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All Issues > Volume 16, Issue 2


<< Monday, March 6, 2000 >>
 
2 Peter 1:2-7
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Psalm 91 Mark 12:1-12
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"You who have fled a world corrupted by lust might become sharers of the divine nature." —2 Peter 1:4
 

When we give our lives to Jesus, we flee "a world corrupted by lust" — lust of the flesh, lust of the eyes (1 Jn 2:16, KJV), sexual lust, and lusts for money (Eph 5:5; Col 3:5), power, pleasure, etc. As strong as our lusts are, we are not happy when we give in to our lusts, for they tend to make us like animals, to dehumanize us. If we are even slightly honest, we must admit that our lusts motivate us to treat people as objects to be manipulated and enslaved for our gratification. There is something sick and perverted about our lusts. Therefore, we rejoice that in Jesus we can flee "a world corrupted by lust."

The Lord calls some people to flee a lustful world by being monks, consecrated virgins, nuns, or religious brothers. These people are like Jesus, "signs of contradiction" (see Lk 2:34). However, the Lord calls most people to be in the world but not of it — to live in the world but to have fled from its lusts. While being crucified to the world and the world to them (Gal 6:14), they live in the world. Consequently, the world hates them (Jn 17:14) for their righteousness and purity in the midst of its lust (see Wis 2:12, 16).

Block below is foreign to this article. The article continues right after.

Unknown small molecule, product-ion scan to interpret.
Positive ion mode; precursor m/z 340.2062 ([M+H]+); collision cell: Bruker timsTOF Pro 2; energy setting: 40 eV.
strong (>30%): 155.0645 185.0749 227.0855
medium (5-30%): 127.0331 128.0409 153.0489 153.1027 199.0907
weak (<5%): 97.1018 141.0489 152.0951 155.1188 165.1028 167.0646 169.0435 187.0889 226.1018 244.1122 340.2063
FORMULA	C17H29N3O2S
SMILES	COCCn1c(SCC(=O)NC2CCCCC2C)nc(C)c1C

Rejoice in whatever way you are free to flee "a world corrupted by lust" (2 Pt 1:4).

 
Prayer: Father, open my eyes to the dehumanizing slavery of the life of lust.
Promise: "The Stone rejected by the builders has become the Keystone of the structure. It was the Lord Who did it and we find it marvelous to behold." —Mk 12:10-11; Ps 118:22ff.
Praise: Being boldly vocal about the offensiveness of a radio station's billboard, local Christians were successful in having the billboard removed.
 
 
 
Nihil obstat: Reverend Ralph J. Lawrence, July 28, 1999
Imprimatur: †Most Reverend Carl K. Moeddel, Vicar General and Auxiliary Bishop of the Archdiocese of Cincinnati, August 3, 1999
 
The Nihil obstat and Imprimatur are a declaration that a book or pamphlet is considered to be free from doctrinal or moral error. It is not implied that those who have granted the Nihil obstat and Imprimatur agree with the contents, opinions, or statements expressed.
Volume 16, Issue 2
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